The digital revolution has introduced business to a global community, which has helped even the smallest businesses grow in unexpected ways. However, there is also the downside to digitalization. Many small business owners fear creating an online presence and utilizing the latest tech innovations, because of the increased likelihood of suffering a data breach or other type of cybercrime. However, there are steps you can take to protect your business and your customers from these types of threats.
The first step in protecting your business' online activities is in doing what you can to prevent attacks from succeeding in the first place. The usual software marketed to individuals isn't going to provide the level of protection you need to protect the data generated by your business. For that, you may need a more tailored protection system, which will begin with network penetration testing services.
Many cybersecurity companies will conduct a test to identify the weakest points in your system, so you'll know where you need to beef up security. The test involves technicians conducting ethical hacking experiments to identify how criminals will best be able to access your data. From there, they will be able to recommend security services that will eliminate those unauthorized access points. While threats can never be completely eliminated, identifying your weaknesses and strengthening security in those areas will go a long way towards defeating the efforts of cybercriminals.
Believe it or not, cloud technology offers the safest way for businesses to store their sensitive data. Protecting data is especially important in a world where the costs of data breaches are continually growing. One ransomware incident can cost a single business up to $713,000. Even in light of that news, only 21% of small and medium-sized business owners feel confident in the level of cybersecurity they have for their organization.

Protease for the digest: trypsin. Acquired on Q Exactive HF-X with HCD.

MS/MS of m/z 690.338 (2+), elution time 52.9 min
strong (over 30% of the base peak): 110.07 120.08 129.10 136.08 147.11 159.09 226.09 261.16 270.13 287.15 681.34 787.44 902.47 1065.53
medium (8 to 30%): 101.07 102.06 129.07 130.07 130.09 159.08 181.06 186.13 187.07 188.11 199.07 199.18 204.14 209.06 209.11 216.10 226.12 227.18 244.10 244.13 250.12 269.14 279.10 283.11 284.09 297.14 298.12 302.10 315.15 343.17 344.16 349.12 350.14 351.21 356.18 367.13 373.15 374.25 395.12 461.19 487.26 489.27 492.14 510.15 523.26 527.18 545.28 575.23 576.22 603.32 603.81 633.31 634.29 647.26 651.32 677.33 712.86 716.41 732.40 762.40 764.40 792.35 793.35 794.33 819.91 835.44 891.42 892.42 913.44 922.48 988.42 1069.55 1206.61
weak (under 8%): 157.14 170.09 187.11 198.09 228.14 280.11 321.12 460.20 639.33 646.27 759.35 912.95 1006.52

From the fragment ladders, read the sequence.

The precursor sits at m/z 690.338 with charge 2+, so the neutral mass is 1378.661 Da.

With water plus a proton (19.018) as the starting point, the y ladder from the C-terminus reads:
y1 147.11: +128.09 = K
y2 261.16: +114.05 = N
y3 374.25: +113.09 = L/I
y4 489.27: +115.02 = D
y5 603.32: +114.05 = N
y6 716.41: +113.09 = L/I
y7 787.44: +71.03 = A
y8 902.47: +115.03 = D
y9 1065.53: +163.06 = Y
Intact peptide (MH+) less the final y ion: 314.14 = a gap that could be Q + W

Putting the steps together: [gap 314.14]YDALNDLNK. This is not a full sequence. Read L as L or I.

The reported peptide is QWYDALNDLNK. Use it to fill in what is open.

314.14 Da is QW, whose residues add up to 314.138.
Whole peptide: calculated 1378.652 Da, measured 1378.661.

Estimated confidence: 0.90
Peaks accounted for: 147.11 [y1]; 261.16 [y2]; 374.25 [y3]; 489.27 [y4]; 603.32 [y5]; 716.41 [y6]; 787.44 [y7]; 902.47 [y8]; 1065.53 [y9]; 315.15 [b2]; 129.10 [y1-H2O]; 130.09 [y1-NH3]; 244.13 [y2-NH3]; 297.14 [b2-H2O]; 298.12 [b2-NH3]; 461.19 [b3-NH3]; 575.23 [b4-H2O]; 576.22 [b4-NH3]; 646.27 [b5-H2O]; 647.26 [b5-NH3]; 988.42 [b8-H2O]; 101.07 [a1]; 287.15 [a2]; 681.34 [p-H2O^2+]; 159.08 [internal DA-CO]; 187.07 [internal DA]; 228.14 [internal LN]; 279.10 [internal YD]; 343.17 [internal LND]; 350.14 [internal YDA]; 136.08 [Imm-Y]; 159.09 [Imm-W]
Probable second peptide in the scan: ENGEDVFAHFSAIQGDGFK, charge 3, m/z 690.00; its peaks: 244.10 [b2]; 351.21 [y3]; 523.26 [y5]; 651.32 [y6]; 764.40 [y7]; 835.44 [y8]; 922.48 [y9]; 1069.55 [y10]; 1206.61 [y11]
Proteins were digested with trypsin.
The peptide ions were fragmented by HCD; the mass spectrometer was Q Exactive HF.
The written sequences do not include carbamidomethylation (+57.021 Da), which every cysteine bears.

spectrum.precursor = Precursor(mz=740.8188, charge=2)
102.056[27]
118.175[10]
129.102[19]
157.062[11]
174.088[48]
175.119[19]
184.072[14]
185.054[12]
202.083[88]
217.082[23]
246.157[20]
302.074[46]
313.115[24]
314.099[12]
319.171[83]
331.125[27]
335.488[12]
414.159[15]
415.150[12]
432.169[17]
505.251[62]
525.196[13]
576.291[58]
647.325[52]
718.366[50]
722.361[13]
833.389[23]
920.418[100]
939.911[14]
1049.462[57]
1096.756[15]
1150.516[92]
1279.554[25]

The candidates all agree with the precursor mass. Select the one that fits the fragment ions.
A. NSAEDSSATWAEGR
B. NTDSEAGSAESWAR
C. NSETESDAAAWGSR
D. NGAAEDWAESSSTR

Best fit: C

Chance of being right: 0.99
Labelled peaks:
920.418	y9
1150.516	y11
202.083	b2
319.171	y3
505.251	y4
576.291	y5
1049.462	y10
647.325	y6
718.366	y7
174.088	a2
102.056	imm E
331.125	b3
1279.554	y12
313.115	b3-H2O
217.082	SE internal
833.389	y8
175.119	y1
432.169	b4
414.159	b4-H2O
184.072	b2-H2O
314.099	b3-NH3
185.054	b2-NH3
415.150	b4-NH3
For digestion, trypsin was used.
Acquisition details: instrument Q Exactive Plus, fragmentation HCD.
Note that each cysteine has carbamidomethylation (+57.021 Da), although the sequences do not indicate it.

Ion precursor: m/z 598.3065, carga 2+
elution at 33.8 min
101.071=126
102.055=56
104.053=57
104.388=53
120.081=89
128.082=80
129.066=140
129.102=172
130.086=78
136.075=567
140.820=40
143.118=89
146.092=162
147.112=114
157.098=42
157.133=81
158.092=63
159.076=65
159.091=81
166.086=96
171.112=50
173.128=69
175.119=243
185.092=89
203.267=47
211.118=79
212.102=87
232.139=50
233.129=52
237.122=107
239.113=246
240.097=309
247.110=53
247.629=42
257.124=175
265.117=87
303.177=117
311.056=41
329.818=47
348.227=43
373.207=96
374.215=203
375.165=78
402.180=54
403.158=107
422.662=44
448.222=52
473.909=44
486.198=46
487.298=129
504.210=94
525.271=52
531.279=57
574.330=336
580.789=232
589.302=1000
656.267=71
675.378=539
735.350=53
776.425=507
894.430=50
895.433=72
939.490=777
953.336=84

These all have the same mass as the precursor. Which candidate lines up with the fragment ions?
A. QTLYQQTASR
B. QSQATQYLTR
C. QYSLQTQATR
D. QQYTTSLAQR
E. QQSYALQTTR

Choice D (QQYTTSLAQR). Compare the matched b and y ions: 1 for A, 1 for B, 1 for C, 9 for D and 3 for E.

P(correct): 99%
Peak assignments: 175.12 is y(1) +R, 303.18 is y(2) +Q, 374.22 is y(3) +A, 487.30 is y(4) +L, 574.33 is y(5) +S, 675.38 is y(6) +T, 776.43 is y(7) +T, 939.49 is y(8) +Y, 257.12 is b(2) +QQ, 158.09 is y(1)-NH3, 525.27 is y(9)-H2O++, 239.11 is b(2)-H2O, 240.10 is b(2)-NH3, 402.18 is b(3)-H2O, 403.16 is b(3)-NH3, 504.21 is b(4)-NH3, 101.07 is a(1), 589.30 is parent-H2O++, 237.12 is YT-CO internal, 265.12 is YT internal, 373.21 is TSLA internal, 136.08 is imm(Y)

The solution for many is to invest in cloud computing services, which feature heightened security measures as a basic feature. The reason for this is that the companies offering cloud storage (Amazon, IBM, Oracle, Microsoft, and Google to name a few) have too much at stake to risk a data breach. They need their systems to be as secure as possible, which means extending that same level of protection to their own customers. The vast resources that companies like Google and Microsoft commit to investing in cybersecurity are many times greater than that which smaller businesses could afford to invest, so paying the fees associated with cloud storage is actually creating a deal that can't be beaten.
The U.S. government recommends that every business, regardless of its size, develop an IT DRP, or information technology disaster recovery plan. This is a set of protocols your business will have in place to help it recover in the event that a breach does occur. The plan should provide guidelines to cover every contingency that might occur as the result of a cyber attack or other threat to the business' digital enterprise.
An IT DRP should have rules in place for the recovery or restoration of the physical computer environment in the event that a fire, flooding or some other factor damaged the facility's computer rooms. Additionally, there should be contingencies for replacing computer hardware, which includes laptops and desktops, mobile devices, and peripheral equipment. There should also be plans for restoring connectivity between the business and its service providers. Finally, the recovery of software and data should also be possible, which may require redundancy systems and off-site backup files.
As these brief suggestions indicate, cybersecurity is a complex issue and should be taken seriously by every business owner. However, the threat of a breach shouldn't keep anyone from taking advantage of the opportunities that the internet has to offer. By working with an established and reputable cybersecurity provider, you can maximize the strength of your security system and significantly limit the opportunities for a criminal breach.